This all will probably be sorted at some point but buying now for the future is always a fools game; get a good cheap solution now and if you have to replace it in a couple years when things have improved...so what? Vs. buying expensive now or making other compromises, all to be ready for a day that hasn't arrived yet.

Just my two cents :)
 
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EffrafaxOfWug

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Feb 12, 2015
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I still don't understand why Plex users seem to always want to transcode everything in realtime (are devices that play 4k content somehow not capable of decoding 4k content?), but the long and the short of it is you'll need a very beefy CPU to get ffmpeg to do a realtime 4k transcode to H264. My 6-core haswell 1650-v3 is able to sustain about 68% transcoding speed with 4k output on the "fast" preset (which is as low as I'm prepared to go quality-wise), reaching about 160% speed on the "ultrafast" preset. Personally I don't see the point in downgrading high quality media like this.

At the minimum you're probably looking at an 8-core Xeon (or Ryzen) with a clock of ~3GHz or more, less if you can live with poor quality transcodes.
 

Ixian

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Oct 26, 2018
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I think it boils down to many Plex users (and Emby, though there are fewer of those) like to share their server with family and friends, which Plex & Emby makes easy to do. In those cases, realtime transcoding is almost always necessary.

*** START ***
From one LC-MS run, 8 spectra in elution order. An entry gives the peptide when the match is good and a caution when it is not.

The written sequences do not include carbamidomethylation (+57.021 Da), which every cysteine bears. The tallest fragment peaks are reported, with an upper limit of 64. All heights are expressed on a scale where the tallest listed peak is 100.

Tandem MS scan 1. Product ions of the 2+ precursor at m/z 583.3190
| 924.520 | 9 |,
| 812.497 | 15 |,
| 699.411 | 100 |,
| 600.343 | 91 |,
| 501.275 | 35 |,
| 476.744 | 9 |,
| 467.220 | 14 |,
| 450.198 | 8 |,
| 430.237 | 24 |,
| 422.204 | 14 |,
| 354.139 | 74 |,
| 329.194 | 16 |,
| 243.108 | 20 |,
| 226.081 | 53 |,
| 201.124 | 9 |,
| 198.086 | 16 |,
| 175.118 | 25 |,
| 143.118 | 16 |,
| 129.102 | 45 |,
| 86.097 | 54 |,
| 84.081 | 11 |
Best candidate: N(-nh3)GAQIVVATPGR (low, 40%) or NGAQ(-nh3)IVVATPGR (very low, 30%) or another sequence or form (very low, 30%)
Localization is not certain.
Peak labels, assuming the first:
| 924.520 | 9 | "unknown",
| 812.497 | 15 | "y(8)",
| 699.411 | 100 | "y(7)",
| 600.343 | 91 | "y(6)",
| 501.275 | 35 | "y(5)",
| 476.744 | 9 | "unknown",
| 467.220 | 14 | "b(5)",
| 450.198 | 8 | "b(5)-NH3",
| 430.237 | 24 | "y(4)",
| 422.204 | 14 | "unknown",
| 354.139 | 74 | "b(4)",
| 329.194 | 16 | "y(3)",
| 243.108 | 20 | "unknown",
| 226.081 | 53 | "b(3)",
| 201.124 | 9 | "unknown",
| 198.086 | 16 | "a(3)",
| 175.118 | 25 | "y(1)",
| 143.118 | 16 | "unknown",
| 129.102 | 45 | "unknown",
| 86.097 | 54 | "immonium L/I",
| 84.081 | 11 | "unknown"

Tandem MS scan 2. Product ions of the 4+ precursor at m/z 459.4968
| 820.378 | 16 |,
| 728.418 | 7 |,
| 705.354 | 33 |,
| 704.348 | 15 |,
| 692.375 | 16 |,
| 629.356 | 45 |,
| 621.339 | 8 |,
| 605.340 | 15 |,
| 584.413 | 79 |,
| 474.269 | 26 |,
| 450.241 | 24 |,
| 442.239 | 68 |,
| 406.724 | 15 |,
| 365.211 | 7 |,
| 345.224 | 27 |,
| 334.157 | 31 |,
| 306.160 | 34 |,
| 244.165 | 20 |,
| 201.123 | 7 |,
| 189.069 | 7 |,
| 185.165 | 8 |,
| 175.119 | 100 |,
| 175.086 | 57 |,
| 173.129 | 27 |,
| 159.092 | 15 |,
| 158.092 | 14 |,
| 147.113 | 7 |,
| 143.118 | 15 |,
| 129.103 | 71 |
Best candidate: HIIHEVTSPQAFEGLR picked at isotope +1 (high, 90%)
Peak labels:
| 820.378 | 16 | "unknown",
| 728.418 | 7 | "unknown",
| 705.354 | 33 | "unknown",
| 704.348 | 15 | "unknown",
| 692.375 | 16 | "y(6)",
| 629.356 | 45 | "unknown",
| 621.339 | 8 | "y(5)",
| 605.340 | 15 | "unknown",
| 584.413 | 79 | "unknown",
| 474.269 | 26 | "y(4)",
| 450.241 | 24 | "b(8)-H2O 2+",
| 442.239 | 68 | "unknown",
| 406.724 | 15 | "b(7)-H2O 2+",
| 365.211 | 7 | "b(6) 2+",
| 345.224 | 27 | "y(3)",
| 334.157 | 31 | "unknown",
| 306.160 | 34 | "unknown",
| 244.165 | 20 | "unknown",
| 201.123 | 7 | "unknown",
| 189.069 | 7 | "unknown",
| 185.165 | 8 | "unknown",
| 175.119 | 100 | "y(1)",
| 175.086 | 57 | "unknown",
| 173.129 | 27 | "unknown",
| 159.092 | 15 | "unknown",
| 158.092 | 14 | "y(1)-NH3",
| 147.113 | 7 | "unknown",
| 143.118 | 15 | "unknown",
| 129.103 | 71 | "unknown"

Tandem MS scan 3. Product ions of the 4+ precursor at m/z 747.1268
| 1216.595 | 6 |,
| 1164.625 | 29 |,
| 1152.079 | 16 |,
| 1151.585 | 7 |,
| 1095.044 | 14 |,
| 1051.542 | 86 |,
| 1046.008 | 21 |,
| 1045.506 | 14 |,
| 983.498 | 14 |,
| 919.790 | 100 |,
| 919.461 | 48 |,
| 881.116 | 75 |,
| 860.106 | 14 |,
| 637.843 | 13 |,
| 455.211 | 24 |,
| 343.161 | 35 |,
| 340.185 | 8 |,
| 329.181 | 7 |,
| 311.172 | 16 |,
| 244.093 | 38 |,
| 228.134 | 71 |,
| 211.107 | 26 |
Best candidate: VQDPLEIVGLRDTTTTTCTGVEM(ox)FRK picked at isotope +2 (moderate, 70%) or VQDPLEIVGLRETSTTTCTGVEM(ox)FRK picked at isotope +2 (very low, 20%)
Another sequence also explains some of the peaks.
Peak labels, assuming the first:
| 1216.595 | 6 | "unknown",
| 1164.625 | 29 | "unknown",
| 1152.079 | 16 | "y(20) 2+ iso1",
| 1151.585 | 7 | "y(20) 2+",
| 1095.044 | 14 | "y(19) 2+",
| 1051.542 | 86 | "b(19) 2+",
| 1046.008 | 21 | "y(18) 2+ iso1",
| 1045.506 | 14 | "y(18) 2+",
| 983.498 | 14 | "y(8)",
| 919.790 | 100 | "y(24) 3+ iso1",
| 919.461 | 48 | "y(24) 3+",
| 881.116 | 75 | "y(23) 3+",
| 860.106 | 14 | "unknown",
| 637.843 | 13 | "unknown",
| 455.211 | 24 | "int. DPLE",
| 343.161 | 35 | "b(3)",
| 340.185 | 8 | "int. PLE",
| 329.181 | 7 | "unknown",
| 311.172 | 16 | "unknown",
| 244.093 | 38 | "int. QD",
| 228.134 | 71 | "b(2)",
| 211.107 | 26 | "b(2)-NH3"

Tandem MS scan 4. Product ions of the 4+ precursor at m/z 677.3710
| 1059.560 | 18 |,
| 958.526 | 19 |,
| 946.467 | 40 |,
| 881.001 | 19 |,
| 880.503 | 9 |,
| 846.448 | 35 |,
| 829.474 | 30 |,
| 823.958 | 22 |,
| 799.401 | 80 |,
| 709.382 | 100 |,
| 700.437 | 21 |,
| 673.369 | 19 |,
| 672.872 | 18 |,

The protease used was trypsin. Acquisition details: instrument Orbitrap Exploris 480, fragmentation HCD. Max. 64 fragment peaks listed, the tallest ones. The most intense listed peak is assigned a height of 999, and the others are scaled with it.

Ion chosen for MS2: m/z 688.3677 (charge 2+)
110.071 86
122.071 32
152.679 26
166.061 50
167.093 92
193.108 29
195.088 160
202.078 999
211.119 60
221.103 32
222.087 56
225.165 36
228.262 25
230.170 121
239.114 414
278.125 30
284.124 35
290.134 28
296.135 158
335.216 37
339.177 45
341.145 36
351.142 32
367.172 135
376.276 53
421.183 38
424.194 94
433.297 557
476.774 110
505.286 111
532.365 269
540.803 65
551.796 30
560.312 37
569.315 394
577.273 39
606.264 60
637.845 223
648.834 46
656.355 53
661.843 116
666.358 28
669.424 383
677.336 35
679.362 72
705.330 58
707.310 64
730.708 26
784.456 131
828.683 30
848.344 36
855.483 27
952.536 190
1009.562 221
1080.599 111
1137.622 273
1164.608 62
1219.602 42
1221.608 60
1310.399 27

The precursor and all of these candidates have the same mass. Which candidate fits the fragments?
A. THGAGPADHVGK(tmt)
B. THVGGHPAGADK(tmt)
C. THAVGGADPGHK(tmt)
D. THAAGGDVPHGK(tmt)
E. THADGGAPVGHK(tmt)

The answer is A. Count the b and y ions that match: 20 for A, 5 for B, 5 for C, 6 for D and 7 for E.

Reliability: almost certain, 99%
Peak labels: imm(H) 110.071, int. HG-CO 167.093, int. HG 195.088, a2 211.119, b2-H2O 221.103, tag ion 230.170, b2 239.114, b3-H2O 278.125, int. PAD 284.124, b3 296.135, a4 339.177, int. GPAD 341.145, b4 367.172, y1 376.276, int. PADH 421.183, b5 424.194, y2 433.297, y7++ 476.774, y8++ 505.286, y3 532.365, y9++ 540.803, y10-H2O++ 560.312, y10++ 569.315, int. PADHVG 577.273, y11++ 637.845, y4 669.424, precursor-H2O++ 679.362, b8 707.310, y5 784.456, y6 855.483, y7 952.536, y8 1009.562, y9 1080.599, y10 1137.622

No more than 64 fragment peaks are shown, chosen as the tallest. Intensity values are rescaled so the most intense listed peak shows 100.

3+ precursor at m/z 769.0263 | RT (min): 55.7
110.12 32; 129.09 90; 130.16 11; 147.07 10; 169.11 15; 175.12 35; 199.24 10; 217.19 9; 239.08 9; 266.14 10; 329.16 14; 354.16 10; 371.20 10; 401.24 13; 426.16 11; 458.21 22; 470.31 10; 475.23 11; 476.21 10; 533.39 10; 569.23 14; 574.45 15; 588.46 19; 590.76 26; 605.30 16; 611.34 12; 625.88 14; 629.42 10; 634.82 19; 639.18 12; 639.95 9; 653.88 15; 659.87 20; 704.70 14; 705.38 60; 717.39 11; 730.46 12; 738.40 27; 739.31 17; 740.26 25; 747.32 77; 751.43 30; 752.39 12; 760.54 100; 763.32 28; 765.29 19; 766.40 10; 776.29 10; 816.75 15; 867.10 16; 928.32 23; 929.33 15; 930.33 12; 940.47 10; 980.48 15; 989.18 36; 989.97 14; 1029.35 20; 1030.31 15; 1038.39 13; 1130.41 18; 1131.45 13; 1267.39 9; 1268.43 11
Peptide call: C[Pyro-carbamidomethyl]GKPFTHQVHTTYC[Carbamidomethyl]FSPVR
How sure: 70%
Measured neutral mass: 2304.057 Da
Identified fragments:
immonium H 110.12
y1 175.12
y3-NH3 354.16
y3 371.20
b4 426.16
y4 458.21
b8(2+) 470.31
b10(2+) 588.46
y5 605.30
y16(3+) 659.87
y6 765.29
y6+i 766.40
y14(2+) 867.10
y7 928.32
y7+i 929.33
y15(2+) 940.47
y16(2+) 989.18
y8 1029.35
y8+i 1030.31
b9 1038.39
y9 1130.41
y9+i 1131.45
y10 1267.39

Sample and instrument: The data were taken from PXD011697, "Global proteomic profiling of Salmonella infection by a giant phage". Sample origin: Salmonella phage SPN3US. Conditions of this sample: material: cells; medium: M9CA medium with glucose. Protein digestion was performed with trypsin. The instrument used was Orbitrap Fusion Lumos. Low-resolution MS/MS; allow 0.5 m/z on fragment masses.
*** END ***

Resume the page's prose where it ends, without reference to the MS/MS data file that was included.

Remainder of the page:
The issue then with 4k is options: A) you can keep both an HD and a UHD version of the same content and A.1) keep them in the same library and trust the user at the other end to know to pick the correct file on playback or A.2) keep the files in separate libraries and don't share the 4k one. In any event doing this means storing two versions of the same content.

What the people chasing realtime 4k down want is option B) to just get the highest quality version they can and leave it to Plex/etc. to ramp it down, i.e. exactly how it works for non-4k content now. Which, sure, who wouldn't want that, but as I keep pointing out 4k is more than just pixels, it also introduces HDR colorspaces, which don't map to SDR colorspaces when transcoded no matter if you have a system that can keep up with the transcode or not. With those, you either have to keep an SDR and an HDR version of the content - which is no better, and in fact slightly worse, than keeping an HD version or B) give up on HDR content period in which case, why bother at all, because I think the colorspace changes are a far bigger difference than the increased pixel count....but that's just me.

So all this, in my mind, rules out B) so we're left with A) and either A.1) or A.2), which is slightly inconvenient, but in my mind not nearly worth the trouble of going overboard with hardware simply to solve a problem for the few 4k files I have that aren't also HDR. Each to their own of course.

If anyone cares, my 4k stuff is in a separate library (I use Emby, but it works the same in Plex) that I don't share with clients that aren't direct play capable. I keep HD copies for everything else. Hard drive space I have to spare; spending a lot of time and money to rebuild my server around realtime 4k transcoding I don't.
 

IamSpartacus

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Mar 14, 2016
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I agree with @EffrafaxOfWug that I don't see the reason to need much 4k transcoding. I have plenty of 4K content but have no interest in transcoding it. If I'm watching 4K there's a reason for that, I want the highest possible quality. And thus I use clients that support 4k content via direct play (Shield TVs). I have all that content in it's own library and only share it out to a few friends who I've worked with to ensure they are direct playing it as well.

My personal need for lots of transcoding power is love lots of live transcodes streams (usually high bitrate h264 1080p to 720p for remote users) and for mobile sync (I and lots of my users do a lot of mobile syncing for travelling).
 

Alitech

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Feb 14, 2020